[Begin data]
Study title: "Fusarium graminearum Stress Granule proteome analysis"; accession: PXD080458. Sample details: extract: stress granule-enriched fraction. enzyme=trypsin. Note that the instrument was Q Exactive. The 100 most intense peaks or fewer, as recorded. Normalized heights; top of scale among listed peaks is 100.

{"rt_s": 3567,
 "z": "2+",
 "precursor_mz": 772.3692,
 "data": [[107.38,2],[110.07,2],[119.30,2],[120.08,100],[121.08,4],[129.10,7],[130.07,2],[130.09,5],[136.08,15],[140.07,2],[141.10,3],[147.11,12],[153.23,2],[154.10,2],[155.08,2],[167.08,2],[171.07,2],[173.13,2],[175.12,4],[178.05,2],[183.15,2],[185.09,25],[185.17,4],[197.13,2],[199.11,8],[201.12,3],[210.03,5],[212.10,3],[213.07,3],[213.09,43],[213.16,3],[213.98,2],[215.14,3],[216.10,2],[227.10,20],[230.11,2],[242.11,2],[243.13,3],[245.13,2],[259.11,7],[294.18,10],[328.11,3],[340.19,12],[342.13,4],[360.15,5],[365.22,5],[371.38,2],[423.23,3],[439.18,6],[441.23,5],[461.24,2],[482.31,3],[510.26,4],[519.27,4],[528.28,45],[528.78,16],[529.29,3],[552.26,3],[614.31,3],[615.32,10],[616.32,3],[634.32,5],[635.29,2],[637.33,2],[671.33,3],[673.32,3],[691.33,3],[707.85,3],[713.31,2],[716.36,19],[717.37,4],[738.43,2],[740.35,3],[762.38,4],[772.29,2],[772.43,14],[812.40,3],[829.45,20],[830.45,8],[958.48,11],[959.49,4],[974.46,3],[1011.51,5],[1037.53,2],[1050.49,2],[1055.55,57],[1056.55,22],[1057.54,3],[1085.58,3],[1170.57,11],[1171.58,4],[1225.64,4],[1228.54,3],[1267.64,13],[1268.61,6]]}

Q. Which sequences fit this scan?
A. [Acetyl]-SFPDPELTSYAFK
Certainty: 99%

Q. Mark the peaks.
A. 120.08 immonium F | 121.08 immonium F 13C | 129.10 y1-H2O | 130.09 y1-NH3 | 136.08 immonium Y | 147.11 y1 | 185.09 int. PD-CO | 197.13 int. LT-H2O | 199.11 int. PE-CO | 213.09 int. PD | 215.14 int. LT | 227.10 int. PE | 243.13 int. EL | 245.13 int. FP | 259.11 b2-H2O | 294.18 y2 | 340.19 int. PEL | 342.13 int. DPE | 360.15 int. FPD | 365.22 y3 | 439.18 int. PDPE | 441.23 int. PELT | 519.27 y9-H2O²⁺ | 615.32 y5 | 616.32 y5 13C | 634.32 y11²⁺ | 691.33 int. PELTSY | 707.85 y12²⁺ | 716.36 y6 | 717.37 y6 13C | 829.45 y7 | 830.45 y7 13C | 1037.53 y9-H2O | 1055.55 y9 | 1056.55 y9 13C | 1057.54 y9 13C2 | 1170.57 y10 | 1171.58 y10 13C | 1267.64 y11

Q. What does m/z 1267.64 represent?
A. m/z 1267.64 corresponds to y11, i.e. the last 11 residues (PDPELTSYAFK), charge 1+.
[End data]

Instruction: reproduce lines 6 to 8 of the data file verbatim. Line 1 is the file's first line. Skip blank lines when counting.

Q. Which sequences fit this scan?
A. [Acetyl]-SFPDPELTSYAFK
Certainty: 99%